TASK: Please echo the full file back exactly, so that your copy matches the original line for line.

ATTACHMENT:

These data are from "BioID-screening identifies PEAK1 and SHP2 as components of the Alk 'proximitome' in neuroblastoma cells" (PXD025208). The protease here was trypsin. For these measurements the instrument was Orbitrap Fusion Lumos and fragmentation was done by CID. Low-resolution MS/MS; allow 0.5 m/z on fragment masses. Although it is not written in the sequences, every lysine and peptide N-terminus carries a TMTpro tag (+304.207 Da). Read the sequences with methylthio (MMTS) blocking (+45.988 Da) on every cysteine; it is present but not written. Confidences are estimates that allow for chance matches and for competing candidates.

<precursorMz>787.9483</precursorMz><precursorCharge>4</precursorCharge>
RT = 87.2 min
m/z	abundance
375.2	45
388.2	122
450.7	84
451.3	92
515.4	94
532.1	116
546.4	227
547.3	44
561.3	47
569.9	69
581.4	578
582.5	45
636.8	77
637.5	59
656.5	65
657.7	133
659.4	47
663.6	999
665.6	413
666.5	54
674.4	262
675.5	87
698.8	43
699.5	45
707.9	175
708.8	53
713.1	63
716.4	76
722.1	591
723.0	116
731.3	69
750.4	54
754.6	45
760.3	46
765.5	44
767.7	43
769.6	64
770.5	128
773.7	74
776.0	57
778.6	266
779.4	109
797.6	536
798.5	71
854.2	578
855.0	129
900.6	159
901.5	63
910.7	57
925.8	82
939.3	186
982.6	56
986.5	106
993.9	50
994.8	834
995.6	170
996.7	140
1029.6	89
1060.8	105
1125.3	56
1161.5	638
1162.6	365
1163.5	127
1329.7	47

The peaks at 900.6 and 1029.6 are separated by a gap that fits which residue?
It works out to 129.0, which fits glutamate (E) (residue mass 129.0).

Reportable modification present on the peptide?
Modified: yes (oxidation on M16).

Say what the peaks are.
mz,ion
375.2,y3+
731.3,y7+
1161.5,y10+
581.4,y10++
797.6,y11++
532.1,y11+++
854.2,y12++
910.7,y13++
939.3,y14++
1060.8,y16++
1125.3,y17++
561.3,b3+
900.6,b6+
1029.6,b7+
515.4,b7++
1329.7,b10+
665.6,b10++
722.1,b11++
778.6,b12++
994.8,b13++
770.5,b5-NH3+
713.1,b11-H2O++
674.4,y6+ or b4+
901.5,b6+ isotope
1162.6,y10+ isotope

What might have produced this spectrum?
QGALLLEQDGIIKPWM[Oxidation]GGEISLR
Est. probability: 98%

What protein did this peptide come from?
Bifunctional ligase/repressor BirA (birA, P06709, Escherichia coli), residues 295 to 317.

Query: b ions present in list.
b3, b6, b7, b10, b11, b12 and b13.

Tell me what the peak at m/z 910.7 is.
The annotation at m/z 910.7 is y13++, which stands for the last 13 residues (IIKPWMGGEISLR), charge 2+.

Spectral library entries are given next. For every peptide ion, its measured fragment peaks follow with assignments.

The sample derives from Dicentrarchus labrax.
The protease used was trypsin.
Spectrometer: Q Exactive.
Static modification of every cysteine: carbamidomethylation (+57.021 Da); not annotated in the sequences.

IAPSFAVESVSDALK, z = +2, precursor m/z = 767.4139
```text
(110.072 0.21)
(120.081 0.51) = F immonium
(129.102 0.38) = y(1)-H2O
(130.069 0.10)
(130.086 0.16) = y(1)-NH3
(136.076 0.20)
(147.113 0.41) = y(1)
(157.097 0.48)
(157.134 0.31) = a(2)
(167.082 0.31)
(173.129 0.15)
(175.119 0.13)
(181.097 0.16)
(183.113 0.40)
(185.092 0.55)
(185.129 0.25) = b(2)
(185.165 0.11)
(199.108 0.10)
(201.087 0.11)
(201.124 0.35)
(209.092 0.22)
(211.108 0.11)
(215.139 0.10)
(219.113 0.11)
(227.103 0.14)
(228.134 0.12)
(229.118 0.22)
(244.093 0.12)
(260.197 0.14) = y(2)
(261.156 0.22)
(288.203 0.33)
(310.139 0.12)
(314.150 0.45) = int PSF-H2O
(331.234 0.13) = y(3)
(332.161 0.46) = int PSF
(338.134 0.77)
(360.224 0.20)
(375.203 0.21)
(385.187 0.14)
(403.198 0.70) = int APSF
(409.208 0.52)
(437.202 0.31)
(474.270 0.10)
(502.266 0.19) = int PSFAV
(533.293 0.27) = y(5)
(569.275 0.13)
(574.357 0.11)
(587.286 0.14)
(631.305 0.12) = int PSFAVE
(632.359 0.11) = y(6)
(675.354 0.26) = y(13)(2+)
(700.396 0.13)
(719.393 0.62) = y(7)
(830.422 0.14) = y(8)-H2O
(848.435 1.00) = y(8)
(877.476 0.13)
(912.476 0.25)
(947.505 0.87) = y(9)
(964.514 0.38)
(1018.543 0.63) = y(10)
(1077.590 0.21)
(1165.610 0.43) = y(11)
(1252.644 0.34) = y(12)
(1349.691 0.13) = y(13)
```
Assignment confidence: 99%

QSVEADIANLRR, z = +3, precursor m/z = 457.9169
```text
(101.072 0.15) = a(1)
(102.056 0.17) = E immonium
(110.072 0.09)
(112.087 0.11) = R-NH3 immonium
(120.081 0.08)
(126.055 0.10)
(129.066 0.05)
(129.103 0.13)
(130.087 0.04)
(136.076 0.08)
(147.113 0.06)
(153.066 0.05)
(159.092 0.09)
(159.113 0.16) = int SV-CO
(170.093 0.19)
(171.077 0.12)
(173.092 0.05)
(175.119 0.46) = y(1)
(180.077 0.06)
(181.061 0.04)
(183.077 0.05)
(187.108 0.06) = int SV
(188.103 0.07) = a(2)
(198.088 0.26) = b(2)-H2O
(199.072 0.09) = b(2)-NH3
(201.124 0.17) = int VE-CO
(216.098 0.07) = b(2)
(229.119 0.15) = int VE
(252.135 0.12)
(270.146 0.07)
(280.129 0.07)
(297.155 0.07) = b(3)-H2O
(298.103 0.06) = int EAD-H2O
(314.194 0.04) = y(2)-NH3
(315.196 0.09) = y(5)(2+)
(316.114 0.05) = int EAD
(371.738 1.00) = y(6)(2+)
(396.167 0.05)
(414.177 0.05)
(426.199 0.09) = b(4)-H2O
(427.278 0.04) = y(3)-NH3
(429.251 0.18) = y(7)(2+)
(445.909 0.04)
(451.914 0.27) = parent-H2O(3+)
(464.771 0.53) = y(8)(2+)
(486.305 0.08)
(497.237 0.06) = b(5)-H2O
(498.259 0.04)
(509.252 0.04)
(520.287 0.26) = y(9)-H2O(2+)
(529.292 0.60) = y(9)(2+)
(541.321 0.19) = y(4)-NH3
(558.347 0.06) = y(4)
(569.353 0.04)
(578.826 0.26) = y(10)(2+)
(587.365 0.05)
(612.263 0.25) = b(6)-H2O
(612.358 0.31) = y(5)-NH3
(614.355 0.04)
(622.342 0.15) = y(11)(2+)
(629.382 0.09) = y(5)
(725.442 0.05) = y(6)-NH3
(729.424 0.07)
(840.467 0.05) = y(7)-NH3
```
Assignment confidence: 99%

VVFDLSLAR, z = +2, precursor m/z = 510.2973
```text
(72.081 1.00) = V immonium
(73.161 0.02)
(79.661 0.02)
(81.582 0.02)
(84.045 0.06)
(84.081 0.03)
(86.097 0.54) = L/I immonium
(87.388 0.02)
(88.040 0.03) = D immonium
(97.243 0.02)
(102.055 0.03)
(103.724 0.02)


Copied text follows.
These data are from "BioID-screening identifies PEAK1 and SHP2 as components of the Alk 'proximitome' in neuroblastoma cells" (PXD025208). The protease here was trypsin. For these measurements the instrument was Orbitrap Fusion Lumos and fragmentation was done by CID. Low-resolution MS/MS; allow 0.5 m/z on fragment masses. Although it is not written in the sequences, every lysine and peptide N-terminus carries a TMTpro tag (+304.207 Da). Read the sequences with methylthio (MMTS) blocking (+45.988 Da) on every cysteine; it is present but not written. Confidences are estimates that allow for chance matches and for competing candidates.

<precursorMz>787.9483</precursorMz><precursorCharge>4</precursorCharge>
RT = 87.2 min
m/z	abundance
375.2	45
388.2	122
450.7	84
451.3	92
515.4	94
532.1	116
546.4	227
547.3	44
561.3	47
569.9	69
581.4	578
582.5	45
636.8	77
637.5	59
656.5	65
657.7	133
659.4	47
663.6	999
665.6	413
666.5	54
674.4	262
675.5	87
698.8	43
699.5	45
707.9	175
708.8	53
713.1	63
716.4	76
722.1	591
723.0	116
731.3	69
750.4	54
754.6	45
760.3	46
765.5	44
767.7	43
769.6	64
770.5	128
773.7	74
776.0	57
778.6	266
779.4	109
797.6	536
798.5	71
854.2	578
855.0	129
900.6	159
901.5	63
910.7	57
925.8	82
939.3	186
982.6	56
986.5	106
993.9	50
994.8	834
995.6	170
996.7	140
1029.6	89
1060.8	105
1125.3	56
1161.5	638
1162.6	365
1163.5	127
1329.7	47

The peaks at 900.6 and 1029.6 are separated by a gap that fits which residue?
It works out to 129.0, which fits glutamate (E) (residue mass 129.0).

Reportable modification present on the peptide?
Modified: yes (oxidation on M16).

Say what the peaks are.
mz,ion
375.2,y3+
731.3,y7+
1161.5,y10+
581.4,y10++
797.6,y11++
532.1,y11+++
854.2,y12++
910.7,y13++
939.3,y14++
1060.8,y16++
1125.3,y17++
561.3,b3+
900.6,b6+
1029.6,b7+
515.4,b7++
1329.7,b10+
665.6,b10++
722.1,b11++
778.6,b12++
994.8,b13++
770.5,b5-NH3+
713.1,b11-H2O++
674.4,y6+ or b4+
901.5,b6+ isotope
1162.6,y10+ isotope

What might have produced this spectrum?
QGALLLEQDGIIKPWM[Oxidation]GGEISLR
Est. probability: 98%

What protein did this peptide come from?
Bifunctional ligase/repressor BirA (birA, P06709, Escherichia coli), residues 295 to 317.

Query: b ions present in list.
b3, b6, b7, b10, b11, b12 and b13.

Tell me what the peak at m/z 910.7 is.
The annotation at m/z 910.7 is y13++, which stands for the last 13 residues (IIKPWMGGEISLR), charge 2+.

Spectral library entries are given next. For every peptide ion, its measured fragment peaks follow with assignments.

The sample derives from Dicentrarchus labrax.
The protease used was trypsin.
Spectrometer: Q Exactive.
Static modification of every cysteine: carbamidomethylation (+57.021 Da); not annotated in the sequences.

IAPSFAVESVSDALK, z = +2, precursor m/z = 767.4139
```text
(110.072 0.21)
(120.081 0.51) = F immonium
(129.102 0.38) = y(1)-H2O
(130.069 0.10)
(130.086 0.16) = y(1)-NH3
(136.076 0.20)
(147.113 0.41) = y(1)
(157.097 0.48)
(157.134 0.31) = a(2)
(167.082 0.31)
(173.129 0.15)
(175.119 0.13)
(181.097 0.16)
(183.113 0.40)
(185.092 0.55)
(185.129 0.25) = b(2)
(185.165 0.11)
(199.108 0.10)
(201.087 0.11)
(201.124 0.35)
(209.092 0.22)
(211.108 0.11)
(215.139 0.10)
(219.113 0.11)
(227.103 0.14)
(228.134 0.12)
(229.118 0.22)
(244.093 0.12)
(260.197 0.14) = y(2)
(261.156 0.22)
(288.203 0.33)
(310.139 0.12)
(314.150 0.45) = int PSF-H2O
(331.234 0.13) = y(3)
(332.161 0.46) = int PSF
(338.134 0.77)
(360.224 0.20)
(375.203 0.21)
(385.187 0.14)
(403.198 0.70) = int APSF
(409.208 0.52)
(437.202 0.31)
(474.270 0.10)
(502.266 0.19) = int PSFAV
(533.293 0.27) = y(5)
(569.275 0.13)
(574.357 0.11)
(587.286 0.14)
(631.305 0.12) = int PSFAVE
(632.359 0.11) = y(6)
(675.354 0.26) = y(13)(2+)
(700.396 0.13)
(719.393 0.62) = y(7)
(830.422 0.14) = y(8)-H2O
(848.435 1.00) = y(8)
(877.476 0.13)
(912.476 0.25)
(947.505 0.87) = y(9)
(964.514 0.38)
(1018.543 0.63) = y(10)
(1077.590 0.21)
(1165.610 0.43) = y(11)
(1252.644 0.34) = y(12)
(1349.691 0.13) = y(13)
```
Assignment confidence: 99%

QSVEADIANLRR, z = +3, precursor m/z = 457.9169
```text
(101.072 0.15) = a(1)
(102.056 0.17) = E immonium
(110.072 0.09)
(112.087 0.11) = R-NH3 immonium
(120.081 0.08)
(126.055 0.10)
(129.066 0.05)
(129.103 0.13)
(130.087 0.04)
(136.076 0.08)
(147.113 0.06)
(153.066 0.05)
(159.092 0.09)
(159.113 0.16) = int SV-CO
(170.093 0.19)
(171.077 0.12)
(173.092 0.05)
(175.119 0.46) = y(1)
(180.077 0.06)
(181.061 0.04)
(183.077 0.05)
(187.108 0.06) = int SV
(188.103 0.07) = a(2)
(198.088 0.26) = b(2)-H2O
(199.072 0.09) = b(2)-NH3
(201.124 0.17) = int VE-CO
(216.098 0.07) = b(2)
(229.119 0.15) = int VE
(252.135 0.12)
(270.146 0.07)
(280.129 0.07)
(297.155 0.07) = b(3)-H2O
(298.103 0.06) = int EAD-H2O
(314.194 0.04) = y(2)-NH3
(315.196 0.09) = y(5)(2+)
(316.114 0.05) = int EAD
(371.738 1.00) = y(6)(2+)
(396.167 0.05)
(414.177 0.05)
(426.199 0.09) = b(4)-H2O
(427.278 0.04) = y(3)-NH3
(429.251 0.18) = y(7)(2+)
(445.909 0.04)
(451.914 0.27) = parent-H2O(3+)
(464.771 0.53) = y(8)(2+)
(486.305 0.08)
(497.237 0.06) = b(5)-H2O
(498.259 0.04)
(509.252 0.04)
(520.287 0.26) = y(9)-H2O(2+)
(529.292 0.60) = y(9)(2+)
(541.321 0.19) = y(4)-NH3
(558.347 0.06) = y(4)
(569.353 0.04)
(578.826 0.26) = y(10)(2+)
(587.365 0.05)
(612.263 0.25) = b(6)-H2O
(612.358 0.31) = y(5)-NH3
(614.355 0.04)
(622.342 0.15) = y(11)(2+)
(629.382 0.09) = y(5)
(725.442 0.05) = y(6)-NH3
(729.424 0.07)
(840.467 0.05) = y(7)-NH3
```
Assignment confidence: 99%

VVFDLSLAR, z = +2, precursor m/z = 510.2973
```text
(72.081 1.00) = V immonium
(73.161 0.02)
(79.661 0.02)
(81.582 0.02)
(84.045 0.06)
(84.081 0.03)
(86.097 0.54) = L/I immonium
(87.388 0.02)
(88.040 0.03) = D immonium
(97.243 0.02)
(102.055 0.03)
(103.724 0.02)